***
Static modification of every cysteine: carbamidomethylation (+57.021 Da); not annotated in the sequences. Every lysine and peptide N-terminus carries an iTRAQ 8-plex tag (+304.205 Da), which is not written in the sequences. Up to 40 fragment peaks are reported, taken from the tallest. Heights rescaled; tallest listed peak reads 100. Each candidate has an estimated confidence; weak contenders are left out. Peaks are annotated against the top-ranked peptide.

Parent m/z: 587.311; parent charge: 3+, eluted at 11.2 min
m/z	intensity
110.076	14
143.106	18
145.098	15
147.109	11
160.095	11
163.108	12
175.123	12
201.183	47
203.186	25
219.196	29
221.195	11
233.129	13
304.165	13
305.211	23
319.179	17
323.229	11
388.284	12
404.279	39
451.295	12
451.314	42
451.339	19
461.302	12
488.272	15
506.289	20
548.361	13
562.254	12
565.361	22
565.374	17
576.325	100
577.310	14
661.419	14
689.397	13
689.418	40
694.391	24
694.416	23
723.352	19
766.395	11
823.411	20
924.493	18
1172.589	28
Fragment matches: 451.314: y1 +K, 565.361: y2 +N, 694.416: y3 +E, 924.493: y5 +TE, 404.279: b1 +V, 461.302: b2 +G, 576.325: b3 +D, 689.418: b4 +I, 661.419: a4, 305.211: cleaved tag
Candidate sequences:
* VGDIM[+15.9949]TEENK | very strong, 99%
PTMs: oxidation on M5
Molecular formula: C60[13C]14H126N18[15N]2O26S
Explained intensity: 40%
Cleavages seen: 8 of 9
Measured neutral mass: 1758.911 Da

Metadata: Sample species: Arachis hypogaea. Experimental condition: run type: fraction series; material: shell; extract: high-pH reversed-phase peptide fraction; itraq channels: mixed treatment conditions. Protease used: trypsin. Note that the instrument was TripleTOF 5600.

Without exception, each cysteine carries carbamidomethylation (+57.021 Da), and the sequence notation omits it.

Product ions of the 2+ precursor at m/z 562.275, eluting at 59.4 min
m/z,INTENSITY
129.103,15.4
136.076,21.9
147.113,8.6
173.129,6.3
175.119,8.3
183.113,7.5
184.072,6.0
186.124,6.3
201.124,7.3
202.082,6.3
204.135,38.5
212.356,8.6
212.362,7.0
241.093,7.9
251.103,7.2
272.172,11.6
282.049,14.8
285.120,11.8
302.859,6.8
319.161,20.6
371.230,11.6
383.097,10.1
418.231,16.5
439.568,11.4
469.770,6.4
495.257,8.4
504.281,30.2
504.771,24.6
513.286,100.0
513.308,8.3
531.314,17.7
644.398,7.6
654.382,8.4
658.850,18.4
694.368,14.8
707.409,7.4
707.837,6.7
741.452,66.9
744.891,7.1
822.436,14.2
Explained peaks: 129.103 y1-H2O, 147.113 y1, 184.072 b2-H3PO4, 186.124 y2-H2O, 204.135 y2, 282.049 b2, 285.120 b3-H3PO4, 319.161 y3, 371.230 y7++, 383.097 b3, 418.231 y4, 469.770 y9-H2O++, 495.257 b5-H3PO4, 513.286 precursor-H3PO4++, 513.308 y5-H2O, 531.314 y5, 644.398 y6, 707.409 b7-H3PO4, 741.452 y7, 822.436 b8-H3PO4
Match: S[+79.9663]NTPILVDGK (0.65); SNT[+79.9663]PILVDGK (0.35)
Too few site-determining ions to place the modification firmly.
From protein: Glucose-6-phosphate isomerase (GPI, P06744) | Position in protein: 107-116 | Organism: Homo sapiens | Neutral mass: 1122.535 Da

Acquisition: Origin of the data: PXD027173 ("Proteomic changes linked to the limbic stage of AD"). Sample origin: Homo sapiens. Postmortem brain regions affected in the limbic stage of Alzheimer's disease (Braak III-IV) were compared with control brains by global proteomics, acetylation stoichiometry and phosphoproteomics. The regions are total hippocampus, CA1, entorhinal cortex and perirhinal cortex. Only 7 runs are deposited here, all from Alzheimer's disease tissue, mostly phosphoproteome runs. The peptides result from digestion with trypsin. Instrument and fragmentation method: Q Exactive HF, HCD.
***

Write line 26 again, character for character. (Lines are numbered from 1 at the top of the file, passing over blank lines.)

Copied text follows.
488.272	15